My Wife Went Away and Left Me
DESCRIPTION: Abandoned by his wife, the singer appeals to her to come back. She replies that she will come back "When the grocery man puts sand in the sugar, The milkman makes milk out of chalk, Boys stay home with their mothers...."
EARLIEST DATE: 1927 (recording, Kelly Harrell)
KEYWORDS: love abandonment humorous husband wife
FOUND IN: US(MW,SE,So)
REFERENCES (4 citations):
Peters, pp. 176-177, "Of Late I've Been Driven Near Crazy" (1 text, 1 tune)
Morris, #77, "Then I'll Come Back to You" (1 text)
Rorrer, p. 78, "My Wife Went Away and Left Me" (1 text)
Browne 85, "My Wife's Gone Off and Left Me" (1 text plus mention of 1 more, 1 tune)
Kelly Harrell, "My Wife Went Away and Left Me" (Victor 21520, 1927; on KHarrell02)
Charlie Poole and the North Carolina Ramblers, "My Wife Went Away and Left Me" (Columbia 15584-D, 1930; rec. 1928; on CPoole03)
cf. "Things Impossible" (lyrics)
NOTES [371 words]: Rorrer reports that this song bears similarities to a song by Charles D. Vann called "Then My Darling I'll Come Back to Thee." It is not clear whether they are the same song, though, or whether that song merely influenced this.
There are several sourthern versions of this song, and there is an English song with common lyrics, "Things Impossible." These two are surely derived from the same original, but the setting is different; the English song is an appeal to marry, the American a plea to a woman to reunite with her ex-love. Possibly Vann rewrote the English text and created the popular American version. I separate them; Roud lumps them.
There are several references in the Peters version which might be used for dating: The singer's wife runs off with a "Chinee," there was a recent bank robbery in Canada, Jay Gould is in a contest with the Knights of Labor, and the K.C.'s [Knights of Columbus?], Eagles, and Masons are feuding.
Jameson, p. 334, reports that Uriah S. Stevens organized the Knights of Labor in 1869, and that it was formally organized in 1871 -- but only abandoned secrecy in 1881. In 1886 it organized the strike against the Missouri Pacific railroad, which failed. By the 1890s, it was dying out (Hofstadter, p. 99); the strikes it had organized had brought much bitterness but little help to the workers.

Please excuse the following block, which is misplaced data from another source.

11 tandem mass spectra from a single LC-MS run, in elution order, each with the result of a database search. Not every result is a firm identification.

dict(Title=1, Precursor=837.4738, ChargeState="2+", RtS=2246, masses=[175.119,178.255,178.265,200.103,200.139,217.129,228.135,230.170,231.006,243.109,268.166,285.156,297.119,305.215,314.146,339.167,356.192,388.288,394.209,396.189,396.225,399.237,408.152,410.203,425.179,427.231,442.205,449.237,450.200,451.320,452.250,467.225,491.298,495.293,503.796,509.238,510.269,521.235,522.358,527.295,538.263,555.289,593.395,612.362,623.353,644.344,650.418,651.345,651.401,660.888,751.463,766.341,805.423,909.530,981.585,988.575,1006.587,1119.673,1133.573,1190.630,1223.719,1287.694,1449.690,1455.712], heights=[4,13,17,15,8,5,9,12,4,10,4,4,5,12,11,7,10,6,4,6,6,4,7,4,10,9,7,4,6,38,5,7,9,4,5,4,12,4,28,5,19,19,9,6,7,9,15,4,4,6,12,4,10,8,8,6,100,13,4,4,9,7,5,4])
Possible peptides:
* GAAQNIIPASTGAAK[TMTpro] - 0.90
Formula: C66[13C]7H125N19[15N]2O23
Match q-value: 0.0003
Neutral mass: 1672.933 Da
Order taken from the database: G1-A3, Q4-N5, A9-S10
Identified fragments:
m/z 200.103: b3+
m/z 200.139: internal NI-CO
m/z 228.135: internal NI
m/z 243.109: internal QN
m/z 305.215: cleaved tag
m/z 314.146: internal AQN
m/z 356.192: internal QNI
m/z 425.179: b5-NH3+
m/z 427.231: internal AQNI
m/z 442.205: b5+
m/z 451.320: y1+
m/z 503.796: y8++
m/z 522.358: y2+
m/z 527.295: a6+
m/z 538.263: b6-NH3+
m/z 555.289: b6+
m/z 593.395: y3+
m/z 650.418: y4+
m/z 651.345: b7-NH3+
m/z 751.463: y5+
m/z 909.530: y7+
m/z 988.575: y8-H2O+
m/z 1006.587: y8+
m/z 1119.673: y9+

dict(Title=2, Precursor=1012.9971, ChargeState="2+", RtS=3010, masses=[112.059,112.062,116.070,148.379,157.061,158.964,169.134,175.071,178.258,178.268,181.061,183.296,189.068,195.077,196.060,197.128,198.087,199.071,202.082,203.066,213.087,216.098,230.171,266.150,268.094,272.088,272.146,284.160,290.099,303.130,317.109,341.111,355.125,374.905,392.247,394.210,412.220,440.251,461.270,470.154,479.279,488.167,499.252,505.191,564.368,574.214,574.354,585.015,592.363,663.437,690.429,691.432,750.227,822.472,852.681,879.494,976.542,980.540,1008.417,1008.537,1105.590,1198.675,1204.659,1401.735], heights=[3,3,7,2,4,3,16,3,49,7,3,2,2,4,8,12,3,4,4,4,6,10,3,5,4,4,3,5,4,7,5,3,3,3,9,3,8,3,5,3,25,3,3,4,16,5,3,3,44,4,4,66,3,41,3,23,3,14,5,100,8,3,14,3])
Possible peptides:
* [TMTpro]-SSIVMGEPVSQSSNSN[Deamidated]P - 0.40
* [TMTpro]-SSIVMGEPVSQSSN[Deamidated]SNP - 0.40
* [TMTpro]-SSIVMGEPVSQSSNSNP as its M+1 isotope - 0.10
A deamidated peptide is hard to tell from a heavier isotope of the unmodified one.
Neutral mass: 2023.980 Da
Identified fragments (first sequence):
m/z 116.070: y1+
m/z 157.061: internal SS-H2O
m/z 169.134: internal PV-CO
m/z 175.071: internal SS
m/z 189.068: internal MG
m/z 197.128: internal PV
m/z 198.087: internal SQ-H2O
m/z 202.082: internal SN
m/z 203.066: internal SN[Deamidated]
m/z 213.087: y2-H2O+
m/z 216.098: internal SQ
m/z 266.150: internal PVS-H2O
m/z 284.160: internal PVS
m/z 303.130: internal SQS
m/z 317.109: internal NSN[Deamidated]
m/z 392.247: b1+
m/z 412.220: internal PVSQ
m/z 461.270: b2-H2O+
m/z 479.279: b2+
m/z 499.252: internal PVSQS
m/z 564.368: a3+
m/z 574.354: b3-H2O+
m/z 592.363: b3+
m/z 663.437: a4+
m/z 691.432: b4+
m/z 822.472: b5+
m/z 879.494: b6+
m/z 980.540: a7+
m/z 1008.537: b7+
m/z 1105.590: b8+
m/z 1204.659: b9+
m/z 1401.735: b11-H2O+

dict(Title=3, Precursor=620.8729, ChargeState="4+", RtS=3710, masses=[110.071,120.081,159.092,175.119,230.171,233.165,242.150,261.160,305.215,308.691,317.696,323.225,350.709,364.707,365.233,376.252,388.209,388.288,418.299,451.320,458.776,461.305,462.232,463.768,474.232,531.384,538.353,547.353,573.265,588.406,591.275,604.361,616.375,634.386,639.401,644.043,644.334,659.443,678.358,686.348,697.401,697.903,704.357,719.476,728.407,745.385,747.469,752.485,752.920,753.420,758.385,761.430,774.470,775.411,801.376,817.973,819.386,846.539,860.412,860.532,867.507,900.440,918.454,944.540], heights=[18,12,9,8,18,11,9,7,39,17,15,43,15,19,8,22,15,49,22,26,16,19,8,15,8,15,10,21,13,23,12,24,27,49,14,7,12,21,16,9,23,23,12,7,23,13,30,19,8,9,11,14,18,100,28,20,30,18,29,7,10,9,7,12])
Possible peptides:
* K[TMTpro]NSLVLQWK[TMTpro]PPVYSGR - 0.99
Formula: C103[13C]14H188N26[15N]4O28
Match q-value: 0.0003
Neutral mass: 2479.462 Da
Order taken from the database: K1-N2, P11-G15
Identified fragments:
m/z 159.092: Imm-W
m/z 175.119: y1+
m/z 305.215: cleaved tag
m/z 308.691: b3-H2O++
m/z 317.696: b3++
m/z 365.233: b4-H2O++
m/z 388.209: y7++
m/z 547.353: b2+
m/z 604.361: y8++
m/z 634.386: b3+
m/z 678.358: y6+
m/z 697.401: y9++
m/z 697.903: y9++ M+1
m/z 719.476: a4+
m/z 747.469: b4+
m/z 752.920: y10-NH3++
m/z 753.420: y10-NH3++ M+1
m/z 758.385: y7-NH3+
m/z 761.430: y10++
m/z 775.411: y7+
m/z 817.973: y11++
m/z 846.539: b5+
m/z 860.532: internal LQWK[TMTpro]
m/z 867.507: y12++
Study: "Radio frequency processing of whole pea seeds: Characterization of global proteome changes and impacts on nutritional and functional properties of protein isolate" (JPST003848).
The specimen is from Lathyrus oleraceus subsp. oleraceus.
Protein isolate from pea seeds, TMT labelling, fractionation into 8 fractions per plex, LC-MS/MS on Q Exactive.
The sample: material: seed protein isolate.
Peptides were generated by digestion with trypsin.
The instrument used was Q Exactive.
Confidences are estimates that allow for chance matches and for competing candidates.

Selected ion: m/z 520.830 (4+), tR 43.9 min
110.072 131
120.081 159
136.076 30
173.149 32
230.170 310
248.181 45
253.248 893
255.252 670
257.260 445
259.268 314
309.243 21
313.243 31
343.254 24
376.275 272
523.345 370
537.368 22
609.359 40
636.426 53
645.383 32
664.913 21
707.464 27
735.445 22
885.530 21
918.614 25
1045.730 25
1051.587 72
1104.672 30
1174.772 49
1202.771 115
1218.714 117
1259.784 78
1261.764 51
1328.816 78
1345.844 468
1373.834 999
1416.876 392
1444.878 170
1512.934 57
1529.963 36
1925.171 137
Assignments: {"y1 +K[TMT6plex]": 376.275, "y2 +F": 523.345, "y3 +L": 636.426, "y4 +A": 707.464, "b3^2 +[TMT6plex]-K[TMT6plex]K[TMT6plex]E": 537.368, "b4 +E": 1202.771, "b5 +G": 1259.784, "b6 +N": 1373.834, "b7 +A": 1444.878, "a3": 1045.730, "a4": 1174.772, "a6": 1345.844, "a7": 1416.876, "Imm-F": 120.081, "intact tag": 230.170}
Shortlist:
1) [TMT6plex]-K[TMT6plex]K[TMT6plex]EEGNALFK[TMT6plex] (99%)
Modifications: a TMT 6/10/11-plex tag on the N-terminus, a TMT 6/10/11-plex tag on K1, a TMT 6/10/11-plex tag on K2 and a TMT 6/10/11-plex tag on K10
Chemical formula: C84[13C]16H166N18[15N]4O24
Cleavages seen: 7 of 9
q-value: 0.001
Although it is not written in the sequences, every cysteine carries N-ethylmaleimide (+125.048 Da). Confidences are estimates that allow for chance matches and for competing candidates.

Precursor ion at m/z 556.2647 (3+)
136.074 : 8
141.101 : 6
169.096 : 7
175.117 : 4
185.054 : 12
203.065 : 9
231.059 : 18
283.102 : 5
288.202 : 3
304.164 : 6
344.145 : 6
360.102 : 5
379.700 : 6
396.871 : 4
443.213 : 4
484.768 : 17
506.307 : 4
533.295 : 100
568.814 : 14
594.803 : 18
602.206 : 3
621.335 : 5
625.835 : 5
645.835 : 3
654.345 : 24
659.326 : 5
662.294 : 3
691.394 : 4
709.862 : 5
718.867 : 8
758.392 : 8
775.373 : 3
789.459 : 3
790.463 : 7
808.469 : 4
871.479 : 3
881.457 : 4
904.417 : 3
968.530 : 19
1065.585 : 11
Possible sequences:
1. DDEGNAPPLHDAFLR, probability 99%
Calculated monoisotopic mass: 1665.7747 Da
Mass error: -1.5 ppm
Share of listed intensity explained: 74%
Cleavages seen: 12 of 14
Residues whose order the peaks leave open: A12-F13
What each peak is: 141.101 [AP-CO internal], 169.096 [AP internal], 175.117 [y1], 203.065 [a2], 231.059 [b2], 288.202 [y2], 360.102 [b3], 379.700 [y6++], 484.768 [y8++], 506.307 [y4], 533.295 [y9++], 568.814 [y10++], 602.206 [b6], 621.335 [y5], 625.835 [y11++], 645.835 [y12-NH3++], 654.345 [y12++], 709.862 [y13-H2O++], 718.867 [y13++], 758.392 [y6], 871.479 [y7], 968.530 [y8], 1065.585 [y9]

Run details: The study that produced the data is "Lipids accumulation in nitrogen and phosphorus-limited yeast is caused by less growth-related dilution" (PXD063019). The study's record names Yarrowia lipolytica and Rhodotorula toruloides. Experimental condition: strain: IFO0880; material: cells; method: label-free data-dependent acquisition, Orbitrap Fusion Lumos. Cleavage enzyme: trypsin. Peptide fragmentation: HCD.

Jay Gould (1836-1892, according to CDAB) was involved with the Missouri Pacific in the 1870s, and "By 1890 he owned half the railroad mileage in the southwest" (CDAB, p. 358).
Protests against Chinese immigration to California had become widespread by 1880, when the census showed more than 100,000 Americans of Chinese origin (Jameson, p. 131). The first attempt at a Chinese Exclusion Act was vetoed by President Hayes in 1879, and another by President Arthur (Karabell, ppp. 84-85), but when Arthur was burned in effigy and he realized that a new law would be passed over his veto, he allows a new law to take effect (Karabell, p. 85). Another strenuous law was passed in 1888 (and largely repealed in 1893 due to its ineffectiveness)
Taking all this into account, the song must have been put into the form found in Peters between 1881 and 1892, and probably between 1886 and 1892. - RBW
Last updated in version 4.3
- CDAB: Concise Dictionary of American Biography, based on the Dictionary of American Bibliography, Charles Scribners' Sons, 1964
- Hofstadter: Richard Hofstadter, The Age of Reform, Vintage, 1955
- Jameson: J. Franklin Jameson's Dictionary of United States History 1492-1895, Puritan Press, 1894
- Karabell: Zachary Karabell, Chester Alan Arthur [a volume in the American Presidents series edited by Arthur M. Schlesinger Jr.], Times Books, 2004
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